"Memory Compatibility Tunning" I am assuming just cycles through different latency settings, and when you have marginal/failing hardware, relaxing memory timings (basically operating slower than spec) may make it work more often.

    There's really not much you can do besides replacing things, and if the whole system is subjected to surges, it's almost impossible to tell which part is failing.

    I would recommend getting a good surge protector. Unfortunately I can't give advices here since that's not my specialty, and I happen to live at a place where that's not really a problem so I never really looked into it. I do know many "surge protectors" on the market are completely useless, though.

    Sudden power cuts should be OK, just not the surges that usually hit when power comes back. UPS definitely works too (good ones), but are more expensive.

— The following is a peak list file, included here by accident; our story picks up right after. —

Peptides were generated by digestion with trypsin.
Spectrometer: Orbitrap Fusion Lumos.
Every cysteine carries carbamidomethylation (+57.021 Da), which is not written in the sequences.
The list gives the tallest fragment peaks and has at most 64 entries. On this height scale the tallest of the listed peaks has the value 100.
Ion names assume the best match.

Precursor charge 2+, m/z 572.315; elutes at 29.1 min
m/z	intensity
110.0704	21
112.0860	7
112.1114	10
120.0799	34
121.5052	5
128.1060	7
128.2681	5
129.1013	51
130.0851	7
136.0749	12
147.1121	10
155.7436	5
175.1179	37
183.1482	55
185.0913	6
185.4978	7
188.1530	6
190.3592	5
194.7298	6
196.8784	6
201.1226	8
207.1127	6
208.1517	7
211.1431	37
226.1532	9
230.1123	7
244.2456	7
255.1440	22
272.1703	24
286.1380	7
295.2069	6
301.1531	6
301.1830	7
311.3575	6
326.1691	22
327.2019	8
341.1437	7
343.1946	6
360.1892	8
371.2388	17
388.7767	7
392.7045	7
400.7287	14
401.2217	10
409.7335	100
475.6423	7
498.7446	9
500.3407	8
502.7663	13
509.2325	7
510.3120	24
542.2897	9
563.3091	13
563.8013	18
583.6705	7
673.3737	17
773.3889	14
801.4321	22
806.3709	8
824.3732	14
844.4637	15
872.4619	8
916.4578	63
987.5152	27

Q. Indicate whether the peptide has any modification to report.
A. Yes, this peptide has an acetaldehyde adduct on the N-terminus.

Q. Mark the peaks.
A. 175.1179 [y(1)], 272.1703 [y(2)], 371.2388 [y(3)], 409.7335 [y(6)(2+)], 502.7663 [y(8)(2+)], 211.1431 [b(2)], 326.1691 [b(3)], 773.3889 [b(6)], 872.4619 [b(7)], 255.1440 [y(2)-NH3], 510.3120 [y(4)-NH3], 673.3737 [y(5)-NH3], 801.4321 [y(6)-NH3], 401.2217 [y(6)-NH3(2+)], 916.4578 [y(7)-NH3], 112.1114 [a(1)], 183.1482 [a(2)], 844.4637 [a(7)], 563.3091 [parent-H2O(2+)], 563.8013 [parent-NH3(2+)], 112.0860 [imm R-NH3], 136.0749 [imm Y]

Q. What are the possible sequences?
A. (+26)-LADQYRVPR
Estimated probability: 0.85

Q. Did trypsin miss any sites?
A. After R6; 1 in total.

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    By the way, if you don't mind me asking, why 32-bit? Haven't seen 32-bit systems in quite a while.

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    Registered User Hodor's Avatar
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    Quote Originally Posted by cyberfish View Post
    By the way, if you don't mind me asking, why 32-bit? Haven't seen 32-bit systems in quite a while.
    As far as I know the size (bits) of the address bus is not necessarily related to the OS.

    Besides, Windows XP installations are still very common (and Windows XP 64 even rarer than it was).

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    As far as I know the size (bits) of the address bus is not necessarily related to the OS.
    It doesn't HAVE to be, but is on most architectures (including x86), though there are many exceptions in the embedded world.

    It's just the width the CPU most "natively" works with, which usually is the same as the width of general purpose registers. Then it makes sense that addresses are also that width because that makes indirect addressing easier.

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    (?<!re)tired Mario F.'s Avatar